John was visibly moved, emotionally transformed back to the moment he was describing. “I couldn’t believe how much beauty was inside her. She changed my life that day.”
Many things changed that day. He experienced the birth of his love of jazz and desire to create it. He also gained awareness of his own ability to make assumptions about people without first trying to get to know them.
John left school that day and went straight to the Maple Valley Public Library and checked out “The Ultimate Billie Holiday.” When he got home he played it. And he hated it. “The lady at school’s voice was so melodious and Billie’s was so weird. I didn’t get her because I didn’t know how to listen to her yet.”
John kept trying to “get” Billie’s music. When he finally connected to her music, the moment was powerful. “I heard ‘Good Morning Heartache’ and I could see her in her kitchen. The picture was clear in my mind. It was visceral. I had never connected to music that way. I ran right out to Radio Shack and bought myself a $70 keyboard and started writing songs. I felt I had something to say. People kept calling my songs poems and so I started reading them (aloud).”
Eventually a teacher heard John’s poems and connected him with Wick Poetry Center at Kent State University, where he was able to write and perform his own songs, his poems. Those first experiences sharing his own work onstage ignited a desire to continue.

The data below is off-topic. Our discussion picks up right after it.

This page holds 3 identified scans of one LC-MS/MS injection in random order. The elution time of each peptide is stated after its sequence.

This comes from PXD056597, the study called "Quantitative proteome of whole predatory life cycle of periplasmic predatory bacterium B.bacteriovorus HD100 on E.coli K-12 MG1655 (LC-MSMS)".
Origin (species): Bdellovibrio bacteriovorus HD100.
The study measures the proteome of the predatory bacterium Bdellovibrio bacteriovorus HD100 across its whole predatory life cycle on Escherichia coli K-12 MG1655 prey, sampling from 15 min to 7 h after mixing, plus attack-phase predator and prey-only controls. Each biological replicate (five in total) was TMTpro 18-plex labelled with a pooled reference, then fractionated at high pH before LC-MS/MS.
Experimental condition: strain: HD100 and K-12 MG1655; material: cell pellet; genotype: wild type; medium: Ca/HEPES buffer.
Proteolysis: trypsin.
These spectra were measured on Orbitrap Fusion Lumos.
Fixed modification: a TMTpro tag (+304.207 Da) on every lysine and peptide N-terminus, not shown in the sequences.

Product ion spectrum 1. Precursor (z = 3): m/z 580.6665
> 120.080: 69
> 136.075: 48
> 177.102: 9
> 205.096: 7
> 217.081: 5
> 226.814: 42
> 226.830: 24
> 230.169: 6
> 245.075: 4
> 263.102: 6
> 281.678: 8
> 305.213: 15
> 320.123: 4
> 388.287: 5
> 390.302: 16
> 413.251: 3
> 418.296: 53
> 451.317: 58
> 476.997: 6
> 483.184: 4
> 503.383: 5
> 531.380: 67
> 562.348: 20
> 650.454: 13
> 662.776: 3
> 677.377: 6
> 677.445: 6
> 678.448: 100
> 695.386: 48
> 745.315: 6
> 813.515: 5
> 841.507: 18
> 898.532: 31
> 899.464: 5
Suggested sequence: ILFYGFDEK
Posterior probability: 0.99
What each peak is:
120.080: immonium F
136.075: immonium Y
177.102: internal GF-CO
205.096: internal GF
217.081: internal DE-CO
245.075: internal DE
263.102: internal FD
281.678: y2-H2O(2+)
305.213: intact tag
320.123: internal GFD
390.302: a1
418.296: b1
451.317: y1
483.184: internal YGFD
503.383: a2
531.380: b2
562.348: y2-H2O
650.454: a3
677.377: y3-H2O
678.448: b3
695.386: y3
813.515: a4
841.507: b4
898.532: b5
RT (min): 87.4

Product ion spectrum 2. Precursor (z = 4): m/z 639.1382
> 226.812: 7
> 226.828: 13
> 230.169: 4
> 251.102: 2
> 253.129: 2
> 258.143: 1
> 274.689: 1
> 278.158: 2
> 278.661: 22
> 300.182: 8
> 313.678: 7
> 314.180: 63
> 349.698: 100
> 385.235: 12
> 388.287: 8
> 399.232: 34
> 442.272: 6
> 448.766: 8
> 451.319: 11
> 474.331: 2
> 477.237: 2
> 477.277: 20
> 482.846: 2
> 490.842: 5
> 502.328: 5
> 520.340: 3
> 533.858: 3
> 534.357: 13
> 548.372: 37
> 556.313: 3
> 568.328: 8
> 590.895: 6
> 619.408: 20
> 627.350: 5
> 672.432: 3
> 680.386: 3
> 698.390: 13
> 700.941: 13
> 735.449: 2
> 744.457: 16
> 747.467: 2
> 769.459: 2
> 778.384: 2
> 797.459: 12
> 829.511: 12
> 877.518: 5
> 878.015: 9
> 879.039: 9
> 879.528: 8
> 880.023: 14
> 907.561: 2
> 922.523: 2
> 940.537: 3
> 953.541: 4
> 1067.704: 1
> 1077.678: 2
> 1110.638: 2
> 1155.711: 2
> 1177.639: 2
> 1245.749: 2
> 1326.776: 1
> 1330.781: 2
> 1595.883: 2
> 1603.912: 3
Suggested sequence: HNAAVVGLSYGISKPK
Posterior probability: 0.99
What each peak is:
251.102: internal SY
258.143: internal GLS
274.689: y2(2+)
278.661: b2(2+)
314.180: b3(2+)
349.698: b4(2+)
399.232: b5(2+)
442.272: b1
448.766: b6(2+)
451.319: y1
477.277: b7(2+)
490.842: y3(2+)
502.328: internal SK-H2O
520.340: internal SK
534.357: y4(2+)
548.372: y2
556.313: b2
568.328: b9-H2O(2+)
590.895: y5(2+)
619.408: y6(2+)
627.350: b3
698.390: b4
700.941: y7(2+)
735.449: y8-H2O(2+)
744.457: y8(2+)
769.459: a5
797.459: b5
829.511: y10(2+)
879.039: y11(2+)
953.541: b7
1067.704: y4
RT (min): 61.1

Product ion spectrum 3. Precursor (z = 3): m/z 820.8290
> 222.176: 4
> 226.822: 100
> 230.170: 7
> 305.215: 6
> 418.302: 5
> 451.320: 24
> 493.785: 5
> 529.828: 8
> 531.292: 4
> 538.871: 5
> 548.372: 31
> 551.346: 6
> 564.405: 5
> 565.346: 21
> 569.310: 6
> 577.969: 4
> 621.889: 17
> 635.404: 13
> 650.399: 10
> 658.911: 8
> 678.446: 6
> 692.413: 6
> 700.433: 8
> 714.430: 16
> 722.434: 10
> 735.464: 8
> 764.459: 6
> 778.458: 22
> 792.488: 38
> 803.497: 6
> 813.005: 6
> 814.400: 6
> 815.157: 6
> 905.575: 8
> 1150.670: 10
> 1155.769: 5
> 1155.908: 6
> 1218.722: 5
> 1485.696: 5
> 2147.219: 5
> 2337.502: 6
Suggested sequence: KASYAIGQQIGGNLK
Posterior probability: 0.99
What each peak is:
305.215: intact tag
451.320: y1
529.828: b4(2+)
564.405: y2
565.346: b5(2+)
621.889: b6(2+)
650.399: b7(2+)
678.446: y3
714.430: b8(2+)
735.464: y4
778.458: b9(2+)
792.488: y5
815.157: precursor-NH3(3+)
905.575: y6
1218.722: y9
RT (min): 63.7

After high school, John attended University of Akron, majoring in Classical Voice. During his time at Akron, John discovered his passion for theatre. Up to that point he had only been exposed to musical theatre, and “straight, dramatic” theatre was something new, the something he felt he was meant to do. He embarked on a theatre major, but the path was not smooth.
“I loved so many things about my experience at Akron and I learned a lot there, but I did struggle to find relevance in the program as an African-American man. I wanted to do work that was relevant to my world view, and I often felt marginalized.”
After a year at Akron, John auditioned and was accepted to the American Musical and Dramatic Academy in New York City. He moved to New York but soon discovered how difficult it was to afford to live and study there and he came home to Akron to save money.
The following spring, John enrolled at Kent State with a major in Pan-African Studies. His time at Kent was pivotal. “I met all these beautiful, talented black people who loved and embraced being black and I was exposed to lots of African American literature.”